Tuesday, August 23, 2011

Yugoslav Prince Honors Italian Queen

Recently, on the feast day of St Helena (Roman Empress and mother of Constantine the Great) HRH Prince Sergius of Yugoslavia (son of Princess Maria-Pia of Bourbon-Parma and Prince Alexander of Yugoslavia) was in Valdieri, Italy to remember Elena of Montenegro, Queen of Italy, consort of King Vittorio Emanuele III and the Prince’s great-grandmother. He was also there to express his support and appreciation for the Queen Elena Foundation which endeavors to carry on the charitable work that the late Queen was famous for. Queen Elena gained a great deal of popularity in her time for the many hospitals she founded, her relief work after the tragic earthquake in Messina numerous other activities to benefit the most vulnerable in society. HH Pope Pius XI recognized her good work by presenting her with the Golden Rose, the last to be given to a Queen and in Italy, where almost every royal had a nickname, she was known as the “Queen of Charity”.

The Queen Elena Foundation was established in 1985 to support humanitarian and spiritual causes and has helped many throughout Italy and in troubled spots around the world from Kosovo and central Africa to Iraq and Afghanistan. Several of the international projects were undertaken in cooperation with the Sovereign Military Order of Malta. The Foundation also helps fund the restoration of churches, monuments and scholarships. Prince Serge was very proud to talk about his Italian great-grandmother and her many good deeds, which have not been forgotten and indeed are even being continued. It does make me rather exasperated with those who dismiss all the good work royals do around the world, considering how many are helped even by those who have gone on to their reward. It was also noted that such love for the late Queen of Italy remains, because of all of those she helped in her life, that the preliminary steps have to taken toward opening a possible cause for her beatification. Another cause I would whole-heartedly support.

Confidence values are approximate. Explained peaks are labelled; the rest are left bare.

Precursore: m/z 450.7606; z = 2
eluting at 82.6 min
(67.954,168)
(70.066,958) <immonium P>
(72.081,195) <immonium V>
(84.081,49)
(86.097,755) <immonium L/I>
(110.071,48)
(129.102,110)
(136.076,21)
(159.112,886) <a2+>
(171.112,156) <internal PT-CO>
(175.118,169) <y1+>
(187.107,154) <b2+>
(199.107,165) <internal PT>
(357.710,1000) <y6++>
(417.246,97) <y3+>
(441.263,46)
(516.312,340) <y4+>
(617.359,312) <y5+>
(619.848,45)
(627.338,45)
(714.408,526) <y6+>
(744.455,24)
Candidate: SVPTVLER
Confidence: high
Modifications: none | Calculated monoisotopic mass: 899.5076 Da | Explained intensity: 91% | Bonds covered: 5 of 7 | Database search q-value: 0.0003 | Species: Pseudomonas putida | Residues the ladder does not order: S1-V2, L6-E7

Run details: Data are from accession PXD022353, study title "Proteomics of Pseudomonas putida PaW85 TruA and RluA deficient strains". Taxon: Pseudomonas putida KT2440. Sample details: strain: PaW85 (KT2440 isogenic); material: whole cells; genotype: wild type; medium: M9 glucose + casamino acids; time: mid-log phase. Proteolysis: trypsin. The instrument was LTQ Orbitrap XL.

A special thanks to Monarchici in Rete for bringing this to my attention.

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